Known as Goblin men, they were the servants of Saruman used in the old process of breeding Uruk-hai. Only once are they mentioned in the books. In The Two Towers ("Helm's Deep" chapter, during the Battle of the Hornburg), Gamling, a man of Rohan, refers to the army bred by Saruman as half-orcs and goblin-men.
Frodo quotes to the Fellowship upon leaving Bree "So that's where that southerner is hiding... he looks more than half like a goblin'' referring to the Squint-eyed Southerner, an outlaw from Dunland and agent for Saruman selling Pipe-weed."
Half-orcs were usually the product of the union of Men and Orcs.[Source?] They were not as wide spread as Uruk-hai, but they were still deadly. It is recorded that Half-orcs came to be by an evil act of sorcery where Saruman bred Dunlendings with the Uruk-Hai, the evil Half-orcs were the result of this union.[Source?] The Half-orcs were slant eyed like orcs yet as tall as men.[Source?] They worked in the deep caverns of Isengard for years preparing for Saruman's conquest of Rohan, forging weapons and armour. It is unknown if they were Immortal, or at least longer lived then Men. They were part of the armies of Saruman who attacked Rohan twice in the Battles of the Fords of Isen and of the 10,000 that attacked the Rohirrim in the Hornburg, were most of them perished at the Battle of the Hornburg, either before the fortress walls or in the Huorn's forest.
The rest of them were killed in the pits of Isengard, mostly because of the huge flood the Ents made when they descended upon Isengard with wrath. Some lived beyond that day of doom and followed Saruman into exile, even during the Scouring of the Shire, where they served the fallen wizard with others until his last breath. In the Shire, they were all killed along with their fellow villains the Ruffians in the Battle of Bywater and buried in the Battle Pit.
The first appearance of these half-goblins occurs in Fellowship of the Ring in describing one known as the Southerner, a spy of Saruman's;
In one of the windows he caught a glimpse of a sallow face with sly, slanting eyes; but it vanished at once. ‘So that’s where that southerner is hiding!’ he thought. ‘He looks more than half like a goblin.’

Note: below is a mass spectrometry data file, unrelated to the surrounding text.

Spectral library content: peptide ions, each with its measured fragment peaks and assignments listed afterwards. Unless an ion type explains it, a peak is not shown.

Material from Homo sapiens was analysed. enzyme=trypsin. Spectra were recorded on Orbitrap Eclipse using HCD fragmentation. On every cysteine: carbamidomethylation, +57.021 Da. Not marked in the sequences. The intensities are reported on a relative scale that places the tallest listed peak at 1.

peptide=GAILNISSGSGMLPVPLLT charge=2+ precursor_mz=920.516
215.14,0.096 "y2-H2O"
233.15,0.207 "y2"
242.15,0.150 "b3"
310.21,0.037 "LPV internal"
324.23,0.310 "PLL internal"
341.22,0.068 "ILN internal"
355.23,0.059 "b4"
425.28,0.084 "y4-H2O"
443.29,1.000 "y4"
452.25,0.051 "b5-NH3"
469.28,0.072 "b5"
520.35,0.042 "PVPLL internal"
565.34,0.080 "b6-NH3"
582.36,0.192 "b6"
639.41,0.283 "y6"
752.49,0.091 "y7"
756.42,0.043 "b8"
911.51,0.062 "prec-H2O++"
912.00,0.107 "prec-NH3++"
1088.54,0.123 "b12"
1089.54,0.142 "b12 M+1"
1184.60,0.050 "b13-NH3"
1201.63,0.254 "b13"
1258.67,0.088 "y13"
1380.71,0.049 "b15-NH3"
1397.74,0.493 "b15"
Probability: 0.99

Further description follows in the Two Towers.
But there were some others that were horrible: man-high, but with goblin-faces, sallow, leering, squint-eyed. Do you know, they reminded me at once of that Southerner at Bree; only he was not so obviously orc-like as most of these were.’In the Scouring of the Shire, there are further mention of the half-orcs under Sharkey's control, and they are described as men having squinty (or slanty) eyes and sallow complexion (a description used to describe the Southerner, Saruman's spy in Fellowship of the Ring, as well as some of the orcs in the Two Towers). Which seems to suggest that they look mostly human but share some of the features of the orcs.
they were disturbed to see half a dozen large ill-favoured Men lounging against the inn-wall; they were squint-eyed and sallow-faced. ‘Like that friend of Bill Ferny’s at Bree,’ said Sam. ‘Like many that I saw at Isengard,’ muttered Merry.
‘Of all the ends to our journey that is the very last I should have thought of: to have to fight half-orcs and ruffians in the Shire itself - to rescue Lotho Pimple!’
Portrayal in adaptationsEditIn the film The Fellowship of the Ring Gandalf tells Elrond at Rivendell that Saruman has cross-bred orcs with goblin-men.
- ↑ The Lord of the Rings: The Fellowship of the Ring
- ↑ The Lord of the Rings: The Return of the King
- ↑ Unfinished Tales: The Battles of the Fords of Isen
- ↑ J.R.R. Tolkien (2009-04-17). The Lord of the Rings (pp. 180-181). Harper Collins, Inc.. Kindle Edition.
- ↑ J.R.R. Tolkien (2009-04-17). The Lord of the Rings (p. 566). Harper Collins, Inc.. Kindle Edition.
- ↑ J.R.R. Tolkien (2009-04-17). The Lord of the Rings (p. 1004). Harper Collins, Inc.. Kindle Edition.
- ↑ J.R.R. Tolkien (2009-04-17). The Lord of the Rings (p. 1006). Harper Collins, Inc.. Kindle Edition.
- ↑ The Lord of the Rings: The Two Towers